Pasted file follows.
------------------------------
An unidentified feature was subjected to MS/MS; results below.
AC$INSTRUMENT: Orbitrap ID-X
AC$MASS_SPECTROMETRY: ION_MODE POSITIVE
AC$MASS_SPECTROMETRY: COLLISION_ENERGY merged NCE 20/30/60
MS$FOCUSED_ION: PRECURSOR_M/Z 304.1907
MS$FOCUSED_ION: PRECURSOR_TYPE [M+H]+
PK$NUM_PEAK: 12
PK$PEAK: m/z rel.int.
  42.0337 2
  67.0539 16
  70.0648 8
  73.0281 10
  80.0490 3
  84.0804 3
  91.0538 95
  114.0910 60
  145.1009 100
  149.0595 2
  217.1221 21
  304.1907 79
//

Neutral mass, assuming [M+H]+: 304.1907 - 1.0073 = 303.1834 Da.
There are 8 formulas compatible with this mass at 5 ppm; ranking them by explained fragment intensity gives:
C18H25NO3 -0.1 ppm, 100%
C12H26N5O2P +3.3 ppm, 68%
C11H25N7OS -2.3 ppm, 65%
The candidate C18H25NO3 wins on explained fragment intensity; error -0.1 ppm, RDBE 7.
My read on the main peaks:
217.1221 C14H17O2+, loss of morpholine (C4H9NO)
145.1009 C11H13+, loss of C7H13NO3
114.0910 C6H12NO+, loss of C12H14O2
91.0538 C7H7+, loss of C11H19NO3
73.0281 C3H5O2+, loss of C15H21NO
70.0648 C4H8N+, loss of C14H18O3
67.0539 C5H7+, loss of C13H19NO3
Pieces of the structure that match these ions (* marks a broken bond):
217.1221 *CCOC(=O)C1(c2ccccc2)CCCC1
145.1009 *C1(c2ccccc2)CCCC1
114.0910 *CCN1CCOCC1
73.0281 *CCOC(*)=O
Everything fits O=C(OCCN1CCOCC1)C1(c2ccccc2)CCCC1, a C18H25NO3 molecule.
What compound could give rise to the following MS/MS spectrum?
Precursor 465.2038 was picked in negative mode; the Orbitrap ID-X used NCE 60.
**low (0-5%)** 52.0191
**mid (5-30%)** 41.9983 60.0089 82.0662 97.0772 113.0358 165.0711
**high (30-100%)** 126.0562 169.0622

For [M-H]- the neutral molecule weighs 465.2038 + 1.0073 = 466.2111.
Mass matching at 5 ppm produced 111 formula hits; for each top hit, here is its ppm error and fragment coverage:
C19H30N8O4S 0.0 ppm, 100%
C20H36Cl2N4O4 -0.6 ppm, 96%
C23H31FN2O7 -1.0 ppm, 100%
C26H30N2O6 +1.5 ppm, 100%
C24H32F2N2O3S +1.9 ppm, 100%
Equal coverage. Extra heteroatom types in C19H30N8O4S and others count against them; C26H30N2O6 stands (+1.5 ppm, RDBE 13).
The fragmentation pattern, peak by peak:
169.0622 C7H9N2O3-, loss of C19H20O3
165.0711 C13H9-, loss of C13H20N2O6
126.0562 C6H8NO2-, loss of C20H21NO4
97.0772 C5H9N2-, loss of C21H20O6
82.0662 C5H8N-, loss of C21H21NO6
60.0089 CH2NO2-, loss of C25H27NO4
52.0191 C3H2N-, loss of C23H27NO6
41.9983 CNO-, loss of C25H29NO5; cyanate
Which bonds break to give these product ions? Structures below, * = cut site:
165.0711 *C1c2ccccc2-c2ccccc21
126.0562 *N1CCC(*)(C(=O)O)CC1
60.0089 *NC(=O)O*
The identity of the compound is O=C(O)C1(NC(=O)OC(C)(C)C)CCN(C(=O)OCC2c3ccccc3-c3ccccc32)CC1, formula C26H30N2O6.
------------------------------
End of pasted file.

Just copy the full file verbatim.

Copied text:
An unidentified feature was subjected to MS/MS; results below.
AC$INSTRUMENT: Orbitrap ID-X
AC$MASS_SPECTROMETRY: ION_MODE POSITIVE
AC$MASS_SPECTROMETRY: COLLISION_ENERGY merged NCE 20/30/60
MS$FOCUSED_ION: PRECURSOR_M/Z 304.1907
MS$FOCUSED_ION: PRECURSOR_TYPE [M+H]+
PK$NUM_PEAK: 12
PK$PEAK: m/z rel.int.
  42.0337 2
  67.0539 16
  70.0648 8
  73.0281 10
  80.0490 3
  84.0804 3
  91.0538 95
  114.0910 60
  145.1009 100
  149.0595 2
  217.1221 21
  304.1907 79
//

Neutral mass, assuming [M+H]+: 304.1907 - 1.0073 = 303.1834 Da.
There are 8 formulas compatible with this mass at 5 ppm; ranking them by explained fragment intensity gives:
C18H25NO3 -0.1 ppm, 100%
C12H26N5O2P +3.3 ppm, 68%
C11H25N7OS -2.3 ppm, 65%
The candidate C18H25NO3 wins on explained fragment intensity; error -0.1 ppm, RDBE 7.
My read on the main peaks:
217.1221 C14H17O2+, loss of morpholine (C4H9NO)
145.1009 C11H13+, loss of C7H13NO3
114.0910 C6H12NO+, loss of C12H14O2
91.0538 C7H7+, loss of C11H19NO3
73.0281 C3H5O2+, loss of C15H21NO
70.0648 C4H8N+, loss of C14H18O3
67.0539 C5H7+, loss of C13H19NO3
Pieces of the structure that match these ions (* marks a broken bond):
217.1221 *CCOC(=O)C1(c2ccccc2)CCCC1
145.1009 *C1(c2ccccc2)CCCC1
114.0910 *CCN1CCOCC1
73.0281 *CCOC(*)=O
Everything fits O=C(OCCN1CCOCC1)C1(c2ccccc2)CCCC1, a C18H25NO3 molecule.
What compound could give rise to the following MS/MS spectrum?
Precursor 465.2038 was picked in negative mode; the Orbitrap ID-X used NCE 60.
**low (0-5%)** 52.0191
**mid (5-30%)** 41.9983 60.0089 82.0662 97.0772 113.0358 165.0711
**high (30-100%)** 126.0562 169.0622

For [M-H]- the neutral molecule weighs 465.2038 + 1.0073 = 466.2111.
Mass matching at 5 ppm produced 111 formula hits; for each top hit, here is its ppm error and fragment coverage:
C19H30N8O4S 0.0 ppm, 100%
C20H36Cl2N4O4 -0.6 ppm, 96%
C23H31FN2O7 -1.0 ppm, 100%
C26H30N2O6 +1.5 ppm, 100%
C24H32F2N2O3S +1.9 ppm, 100%
Equal coverage. Extra heteroatom types in C19H30N8O4S and others count against them; C26H30N2O6 stands (+1.5 ppm, RDBE 13).
The fragmentation pattern, peak by peak:
169.0622 C7H9N2O3-, loss of C19H20O3
165.0711 C13H9-, loss of C13H20N2O6
126.0562 C6H8NO2-, loss of C20H21NO4
97.0772 C5H9N2-, loss of C21H20O6
82.0662 C5H8N-, loss of C21H21NO6
60.0089 CH2NO2-, loss of C25H27NO4
52.0191 C3H2N-, loss of C23H27NO6
41.9983 CNO-, loss of C25H29NO5; cyanate
Which bonds break to give these product ions? Structures below, * = cut site:
165.0711 *C1c2ccccc2-c2ccccc21
126.0562 *N1CCC(*)(C(=O)O)CC1
60.0089 *NC(=O)O*
The identity of the compound is O=C(O)C1(NC(=O)OC(C)(C)C)CCN(C(=O)OCC2c3ccccc3-c3ccccc32)CC1, formula C26H30N2O6.